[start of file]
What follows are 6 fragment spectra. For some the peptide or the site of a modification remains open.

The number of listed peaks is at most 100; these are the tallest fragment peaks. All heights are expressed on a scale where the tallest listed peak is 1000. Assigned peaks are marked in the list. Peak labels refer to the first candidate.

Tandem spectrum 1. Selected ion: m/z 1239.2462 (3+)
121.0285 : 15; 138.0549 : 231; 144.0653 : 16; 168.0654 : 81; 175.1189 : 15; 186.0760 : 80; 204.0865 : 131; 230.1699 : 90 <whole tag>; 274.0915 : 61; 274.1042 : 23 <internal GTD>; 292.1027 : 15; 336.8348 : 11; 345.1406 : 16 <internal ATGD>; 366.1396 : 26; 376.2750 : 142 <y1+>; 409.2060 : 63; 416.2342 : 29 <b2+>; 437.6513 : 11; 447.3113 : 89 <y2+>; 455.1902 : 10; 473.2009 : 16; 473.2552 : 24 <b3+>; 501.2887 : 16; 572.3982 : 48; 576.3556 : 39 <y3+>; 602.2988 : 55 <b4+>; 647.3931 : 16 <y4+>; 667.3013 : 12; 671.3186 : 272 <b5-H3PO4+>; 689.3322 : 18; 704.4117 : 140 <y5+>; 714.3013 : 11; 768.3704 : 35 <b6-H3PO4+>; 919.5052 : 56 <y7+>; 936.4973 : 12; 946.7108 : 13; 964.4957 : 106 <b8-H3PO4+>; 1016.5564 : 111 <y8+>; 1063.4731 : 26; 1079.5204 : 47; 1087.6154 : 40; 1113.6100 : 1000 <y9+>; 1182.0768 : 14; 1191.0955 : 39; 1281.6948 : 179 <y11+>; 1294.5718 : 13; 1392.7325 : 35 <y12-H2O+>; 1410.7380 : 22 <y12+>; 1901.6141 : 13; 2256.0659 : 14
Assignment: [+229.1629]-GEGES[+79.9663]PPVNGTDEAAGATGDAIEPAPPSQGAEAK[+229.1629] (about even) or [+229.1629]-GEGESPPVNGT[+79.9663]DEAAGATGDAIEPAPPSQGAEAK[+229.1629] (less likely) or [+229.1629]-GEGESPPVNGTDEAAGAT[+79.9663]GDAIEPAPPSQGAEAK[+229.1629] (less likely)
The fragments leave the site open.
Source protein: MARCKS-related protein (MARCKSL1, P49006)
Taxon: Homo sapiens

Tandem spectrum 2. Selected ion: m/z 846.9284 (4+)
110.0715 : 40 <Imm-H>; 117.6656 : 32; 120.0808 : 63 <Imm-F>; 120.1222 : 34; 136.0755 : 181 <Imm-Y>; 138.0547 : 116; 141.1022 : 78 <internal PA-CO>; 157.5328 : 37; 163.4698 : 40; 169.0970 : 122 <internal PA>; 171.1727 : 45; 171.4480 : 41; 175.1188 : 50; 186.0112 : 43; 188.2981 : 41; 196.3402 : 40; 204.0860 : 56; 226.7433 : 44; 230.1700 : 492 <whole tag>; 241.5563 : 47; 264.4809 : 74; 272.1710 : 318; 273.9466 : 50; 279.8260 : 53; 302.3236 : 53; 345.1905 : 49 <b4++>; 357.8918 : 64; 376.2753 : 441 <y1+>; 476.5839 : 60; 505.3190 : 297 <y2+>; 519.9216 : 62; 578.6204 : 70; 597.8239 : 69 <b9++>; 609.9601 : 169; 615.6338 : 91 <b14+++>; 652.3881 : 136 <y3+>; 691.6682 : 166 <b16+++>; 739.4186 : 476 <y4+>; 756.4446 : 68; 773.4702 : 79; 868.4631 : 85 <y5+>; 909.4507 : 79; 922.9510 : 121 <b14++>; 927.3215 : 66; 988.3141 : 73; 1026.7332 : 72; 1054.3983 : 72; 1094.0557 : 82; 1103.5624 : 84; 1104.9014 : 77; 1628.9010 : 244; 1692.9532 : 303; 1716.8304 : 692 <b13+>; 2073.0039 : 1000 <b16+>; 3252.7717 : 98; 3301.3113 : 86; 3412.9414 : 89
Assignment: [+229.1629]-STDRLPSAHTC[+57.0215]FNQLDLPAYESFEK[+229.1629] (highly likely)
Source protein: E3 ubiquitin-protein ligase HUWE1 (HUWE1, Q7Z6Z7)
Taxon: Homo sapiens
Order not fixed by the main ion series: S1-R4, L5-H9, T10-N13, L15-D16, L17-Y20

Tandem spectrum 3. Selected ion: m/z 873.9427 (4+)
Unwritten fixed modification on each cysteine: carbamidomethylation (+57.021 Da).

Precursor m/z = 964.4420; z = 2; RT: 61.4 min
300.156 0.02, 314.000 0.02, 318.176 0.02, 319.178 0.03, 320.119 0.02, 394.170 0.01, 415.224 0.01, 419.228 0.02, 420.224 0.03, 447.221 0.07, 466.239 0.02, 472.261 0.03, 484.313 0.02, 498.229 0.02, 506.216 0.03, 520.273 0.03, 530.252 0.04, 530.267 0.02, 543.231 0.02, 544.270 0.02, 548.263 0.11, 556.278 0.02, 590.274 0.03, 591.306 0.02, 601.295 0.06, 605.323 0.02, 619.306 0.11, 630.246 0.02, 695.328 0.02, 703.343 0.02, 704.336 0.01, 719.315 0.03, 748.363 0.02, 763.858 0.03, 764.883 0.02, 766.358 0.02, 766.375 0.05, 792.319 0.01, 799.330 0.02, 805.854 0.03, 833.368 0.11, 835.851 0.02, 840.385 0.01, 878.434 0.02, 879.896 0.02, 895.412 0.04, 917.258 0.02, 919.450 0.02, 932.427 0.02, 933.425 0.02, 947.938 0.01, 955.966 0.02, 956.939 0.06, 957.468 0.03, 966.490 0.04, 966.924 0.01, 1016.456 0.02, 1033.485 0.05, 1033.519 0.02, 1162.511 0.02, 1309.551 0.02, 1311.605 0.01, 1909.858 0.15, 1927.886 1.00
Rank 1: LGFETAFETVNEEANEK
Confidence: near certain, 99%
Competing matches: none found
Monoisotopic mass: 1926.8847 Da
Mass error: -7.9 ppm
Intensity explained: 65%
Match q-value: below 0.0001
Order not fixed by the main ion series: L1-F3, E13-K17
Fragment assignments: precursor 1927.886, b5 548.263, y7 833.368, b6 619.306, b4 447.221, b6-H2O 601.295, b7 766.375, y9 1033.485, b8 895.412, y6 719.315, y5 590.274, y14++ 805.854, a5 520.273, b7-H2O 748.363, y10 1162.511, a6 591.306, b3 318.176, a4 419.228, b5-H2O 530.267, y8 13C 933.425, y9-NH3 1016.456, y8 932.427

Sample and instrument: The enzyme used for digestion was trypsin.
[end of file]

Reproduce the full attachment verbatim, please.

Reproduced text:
What follows are 6 fragment spectra. For some the peptide or the site of a modification remains open.

The number of listed peaks is at most 100; these are the tallest fragment peaks. All heights are expressed on a scale where the tallest listed peak is 1000. Assigned peaks are marked in the list. Peak labels refer to the first candidate.

Tandem spectrum 1. Selected ion: m/z 1239.2462 (3+)
121.0285 : 15; 138.0549 : 231; 144.0653 : 16; 168.0654 : 81; 175.1189 : 15; 186.0760 : 80; 204.0865 : 131; 230.1699 : 90 <whole tag>; 274.0915 : 61; 274.1042 : 23 <internal GTD>; 292.1027 : 15; 336.8348 : 11; 345.1406 : 16 <internal ATGD>; 366.1396 : 26; 376.2750 : 142 <y1+>; 409.2060 : 63; 416.2342 : 29 <b2+>; 437.6513 : 11; 447.3113 : 89 <y2+>; 455.1902 : 10; 473.2009 : 16; 473.2552 : 24 <b3+>; 501.2887 : 16; 572.3982 : 48; 576.3556 : 39 <y3+>; 602.2988 : 55 <b4+>; 647.3931 : 16 <y4+>; 667.3013 : 12; 671.3186 : 272 <b5-H3PO4+>; 689.3322 : 18; 704.4117 : 140 <y5+>; 714.3013 : 11; 768.3704 : 35 <b6-H3PO4+>; 919.5052 : 56 <y7+>; 936.4973 : 12; 946.7108 : 13; 964.4957 : 106 <b8-H3PO4+>; 1016.5564 : 111 <y8+>; 1063.4731 : 26; 1079.5204 : 47; 1087.6154 : 40; 1113.6100 : 1000 <y9+>; 1182.0768 : 14; 1191.0955 : 39; 1281.6948 : 179 <y11+>; 1294.5718 : 13; 1392.7325 : 35 <y12-H2O+>; 1410.7380 : 22 <y12+>; 1901.6141 : 13; 2256.0659 : 14
Assignment: [+229.1629]-GEGES[+79.9663]PPVNGTDEAAGATGDAIEPAPPSQGAEAK[+229.1629] (about even) or [+229.1629]-GEGESPPVNGT[+79.9663]DEAAGATGDAIEPAPPSQGAEAK[+229.1629] (less likely) or [+229.1629]-GEGESPPVNGTDEAAGAT[+79.9663]GDAIEPAPPSQGAEAK[+229.1629] (less likely)
The fragments leave the site open.
Source protein: MARCKS-related protein (MARCKSL1, P49006)
Taxon: Homo sapiens

Tandem spectrum 2. Selected ion: m/z 846.9284 (4+)
110.0715 : 40 <Imm-H>; 117.6656 : 32; 120.0808 : 63 <Imm-F>; 120.1222 : 34; 136.0755 : 181 <Imm-Y>; 138.0547 : 116; 141.1022 : 78 <internal PA-CO>; 157.5328 : 37; 163.4698 : 40; 169.0970 : 122 <internal PA>; 171.1727 : 45; 171.4480 : 41; 175.1188 : 50; 186.0112 : 43; 188.2981 : 41; 196.3402 : 40; 204.0860 : 56; 226.7433 : 44; 230.1700 : 492 <whole tag>; 241.5563 : 47; 264.4809 : 74; 272.1710 : 318; 273.9466 : 50; 279.8260 : 53; 302.3236 : 53; 345.1905 : 49 <b4++>; 357.8918 : 64; 376.2753 : 441 <y1+>; 476.5839 : 60; 505.3190 : 297 <y2+>; 519.9216 : 62; 578.6204 : 70; 597.8239 : 69 <b9++>; 609.9601 : 169; 615.6338 : 91 <b14+++>; 652.3881 : 136 <y3+>; 691.6682 : 166 <b16+++>; 739.4186 : 476 <y4+>; 756.4446 : 68; 773.4702 : 79; 868.4631 : 85 <y5+>; 909.4507 : 79; 922.9510 : 121 <b14++>; 927.3215 : 66; 988.3141 : 73; 1026.7332 : 72; 1054.3983 : 72; 1094.0557 : 82; 1103.5624 : 84; 1104.9014 : 77; 1628.9010 : 244; 1692.9532 : 303; 1716.8304 : 692 <b13+>; 2073.0039 : 1000 <b16+>; 3252.7717 : 98; 3301.3113 : 86; 3412.9414 : 89
Assignment: [+229.1629]-STDRLPSAHTC[+57.0215]FNQLDLPAYESFEK[+229.1629] (highly likely)
Source protein: E3 ubiquitin-protein ligase HUWE1 (HUWE1, Q7Z6Z7)
Taxon: Homo sapiens
Order not fixed by the main ion series: S1-R4, L5-H9, T10-N13, L15-D16, L17-Y20

Tandem spectrum 3. Selected ion: m/z 873.9427 (4+)
Unwritten fixed modification on each cysteine: carbamidomethylation (+57.021 Da).

Precursor m/z = 964.4420; z = 2; RT: 61.4 min
300.156 0.02, 314.000 0.02, 318.176 0.02, 319.178 0.03, 320.119 0.02, 394.170 0.01, 415.224 0.01, 419.228 0.02, 420.224 0.03, 447.221 0.07, 466.239 0.02, 472.261 0.03, 484.313 0.02, 498.229 0.02, 506.216 0.03, 520.273 0.03, 530.252 0.04, 530.267 0.02, 543.231 0.02, 544.270 0.02, 548.263 0.11, 556.278 0.02, 590.274 0.03, 591.306 0.02, 601.295 0.06, 605.323 0.02, 619.306 0.11, 630.246 0.02, 695.328 0.02, 703.343 0.02, 704.336 0.01, 719.315 0.03, 748.363 0.02, 763.858 0.03, 764.883 0.02, 766.358 0.02, 766.375 0.05, 792.319 0.01, 799.330 0.02, 805.854 0.03, 833.368 0.11, 835.851 0.02, 840.385 0.01, 878.434 0.02, 879.896 0.02, 895.412 0.04, 917.258 0.02, 919.450 0.02, 932.427 0.02, 933.425 0.02, 947.938 0.01, 955.966 0.02, 956.939 0.06, 957.468 0.03, 966.490 0.04, 966.924 0.01, 1016.456 0.02, 1033.485 0.05, 1033.519 0.02, 1162.511 0.02, 1309.551 0.02, 1311.605 0.01, 1909.858 0.15, 1927.886 1.00
Rank 1: LGFETAFETVNEEANEK
Confidence: near certain, 99%
Competing matches: none found
Monoisotopic mass: 1926.8847 Da
Mass error: -7.9 ppm
Intensity explained: 65%
Match q-value: below 0.0001
Order not fixed by the main ion series: L1-F3, E13-K17
Fragment assignments: precursor 1927.886, b5 548.263, y7 833.368, b6 619.306, b4 447.221, b6-H2O 601.295, b7 766.375, y9 1033.485, b8 895.412, y6 719.315, y5 590.274, y14++ 805.854, a5 520.273, b7-H2O 748.363, y10 1162.511, a6 591.306, b3 318.176, a4 419.228, b5-H2O 530.267, y8 13C 933.425, y9-NH3 1016.456, y8 932.427

Sample and instrument: The enzyme used for digestion was trypsin.